If you’re a migraine headache sufferer, you know the feeling all too well: intense, throbbing pain, often around the temples and sometimes on one side of the head.
Other migraine symptoms may include:
- Nausea and vomiting.
- Pain behind one eye.
- Visual auras, often in the form of spots or flashing lights.
- Temporary vision loss.
Migraine pain is sometimes so severe it sends sufferers to the emergency room. The debilitating pain can make performing even routine daily tasks impossible.
Mainstream medicine still struggles to understand the causes of migraines, but both genetics and environmental factors are thought to play a role. Imbalances in brain chemicals like serotonin are also likely involved.
One fact that is widely accepted about migraines: there are triggers lurking all around us that can suddenly set off your migraine pain. We’ll discuss what these triggers are and share the most effective ways to cope with them.
Is Your Lifestyle Causing Your Headaches?
Many factors can trigger migraines, including:
Certain foods, drinks, and additives. Though it varies greatly from one person to another, everything from aged cheeses to salty snacks to other processed foods can trigger migraines. Skipping meals can also quickly bring on migraine attacks.
And be sure to check the foods you eat: the artificial sweetener aspartame and preservative monosodium glutamate (MSG) that are found in many common foods may also cause migraines. Alcohol, especially wine, as well as caffeinated beverages have been linked to migraine pain, too.
Sensory stimuli. Bright lights (including the sun) and loud sounds can induce migraines. Meanwhile, extremely strong smells like perfume, paint thinner, or secondhand smoke can set off migraine pain for many people.
Stress. While the causes of stress are different for each person, emotional stress of any kind is a common culprit in the onset of migraines.
Irregular sleep-wake patterns. Jet lag, missing sleep, or even getting much more sleep than usual has been found to induce migraines.
Intense physical exertion. Migraines can be brought on by the exhaustion that comes with an unusual amount of physical activity.
Changes in the environment. Sudden weather or barometric pressure can set off migraine pain.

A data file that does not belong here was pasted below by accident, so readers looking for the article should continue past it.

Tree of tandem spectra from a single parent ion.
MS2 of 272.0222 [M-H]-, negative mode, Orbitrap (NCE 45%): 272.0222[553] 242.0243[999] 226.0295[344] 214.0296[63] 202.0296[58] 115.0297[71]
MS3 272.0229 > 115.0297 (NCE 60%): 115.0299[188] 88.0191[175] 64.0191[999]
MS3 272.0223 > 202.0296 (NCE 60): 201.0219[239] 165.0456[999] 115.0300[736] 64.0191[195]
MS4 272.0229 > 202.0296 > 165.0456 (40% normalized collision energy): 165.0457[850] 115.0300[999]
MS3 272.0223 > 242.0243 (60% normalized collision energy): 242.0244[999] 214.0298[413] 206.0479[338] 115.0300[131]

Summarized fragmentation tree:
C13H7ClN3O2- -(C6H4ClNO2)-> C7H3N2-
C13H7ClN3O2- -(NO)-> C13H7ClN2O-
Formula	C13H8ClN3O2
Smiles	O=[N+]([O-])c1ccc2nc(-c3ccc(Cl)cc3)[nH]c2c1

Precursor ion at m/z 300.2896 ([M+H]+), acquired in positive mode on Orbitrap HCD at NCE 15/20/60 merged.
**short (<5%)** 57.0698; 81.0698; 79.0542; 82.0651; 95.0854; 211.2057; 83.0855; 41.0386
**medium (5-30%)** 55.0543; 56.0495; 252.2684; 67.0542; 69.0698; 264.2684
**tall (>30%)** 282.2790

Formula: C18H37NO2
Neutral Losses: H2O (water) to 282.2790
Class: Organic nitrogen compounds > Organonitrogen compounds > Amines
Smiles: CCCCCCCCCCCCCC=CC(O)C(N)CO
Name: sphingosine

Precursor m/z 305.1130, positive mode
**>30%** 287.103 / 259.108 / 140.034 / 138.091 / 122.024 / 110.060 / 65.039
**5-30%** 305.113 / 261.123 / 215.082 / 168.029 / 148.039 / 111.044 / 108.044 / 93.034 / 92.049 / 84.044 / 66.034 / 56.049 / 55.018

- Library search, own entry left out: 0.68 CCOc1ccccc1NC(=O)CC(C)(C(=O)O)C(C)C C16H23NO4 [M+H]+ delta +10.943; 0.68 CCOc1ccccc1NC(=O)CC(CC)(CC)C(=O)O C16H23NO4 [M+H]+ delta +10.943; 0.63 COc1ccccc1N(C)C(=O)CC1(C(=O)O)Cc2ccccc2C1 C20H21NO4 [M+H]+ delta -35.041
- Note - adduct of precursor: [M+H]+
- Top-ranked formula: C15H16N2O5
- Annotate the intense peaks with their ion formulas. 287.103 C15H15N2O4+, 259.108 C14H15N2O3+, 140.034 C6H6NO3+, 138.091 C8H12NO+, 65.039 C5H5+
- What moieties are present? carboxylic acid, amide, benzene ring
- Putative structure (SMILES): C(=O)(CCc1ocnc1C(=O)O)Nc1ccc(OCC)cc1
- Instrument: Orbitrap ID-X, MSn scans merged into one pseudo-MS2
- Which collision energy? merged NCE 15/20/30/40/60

Female hormonal changes. Fluctuations in estrogen can trigger migraines. Women who suffer from migraine headaches often experience pain immediately before or during their periods, which coincides with a major drop in estrogen. Many women also report increased migraines during pregnancy or menopause.
Medications. From oral contraceptives to vasodilators prescribed to widen blood vessels, many common medications have the unexpected side effect of triggering migraines.
Coping With Migraine Triggers
While in theory it might be ideal to avoid all common migraine triggers, real life can make this very difficult or even impossible. Instead, lifestyle changes and coping strategies can help reduce both the frequency and severity of your migraines.
Establish a daily routine. Stick to regular sleep patterns and regular meals whenever possible. Taking steps to manage your stress may also reduce your migraines.
Regular aerobic exercise. After checking with your doctor, choose your favorite aerobic exercise such as walking, swimming or cycling. Be sure to warm up slowly; however, as mentioned above, a sudden increase in exercise can cause migraine headaches.
Learn To Cope (LTC). Although research is still ongoing, you may find that gradually exposing yourself to your known migraine headache triggers can help desensitize you and reduce their triggering effect. LTC can also be combined with cognitive behavioral therapy.
Seeking Medical Treatment
It’s tempting to reach for medications that promise to cut down on migraine frequency or reduce migraine symptoms. However, medications don’t address the root cause, and ultimately, your migraines will most likely return. Meanwhile, side effects of common medications include brain fog and “rebound headaches” that are often as painful as the original migraine you were attempting to treat.
Just as migraine triggers and symptoms are different for each person, there is no uniform solution for treatment. Chiropractic treatment specializes in identifying what’s producing your migraine headaches.
Your Chiropractic Appointment
Chiropractic treatment for migraines includes gently moving, stretching, and placing subtle pressure on the spine. This gives your body the chance to heal itself naturally. Many patients experience instant pain relief in addition to long-term reduced migraine frequency.
Your individual treatment plan is based on your overall health and lifestyle and may call for you to, for example, drink more water, get more rest, or make getting more sleep a priority in your life. In between office visits, home exercises to reduce tension and discomfort in your neck and spine are often very effective.
What might your individual migraine treatment plan look like? Schedule an in-office appointment online or call (423) 380-1155 to discuss your migraines and your specific triggers and symptoms. Leave behind the damaging side effects of prescription medications, and experience relief that lasts.
This article is for informational purposes only, and is not a substitute for personalized advice or care from a medical professional.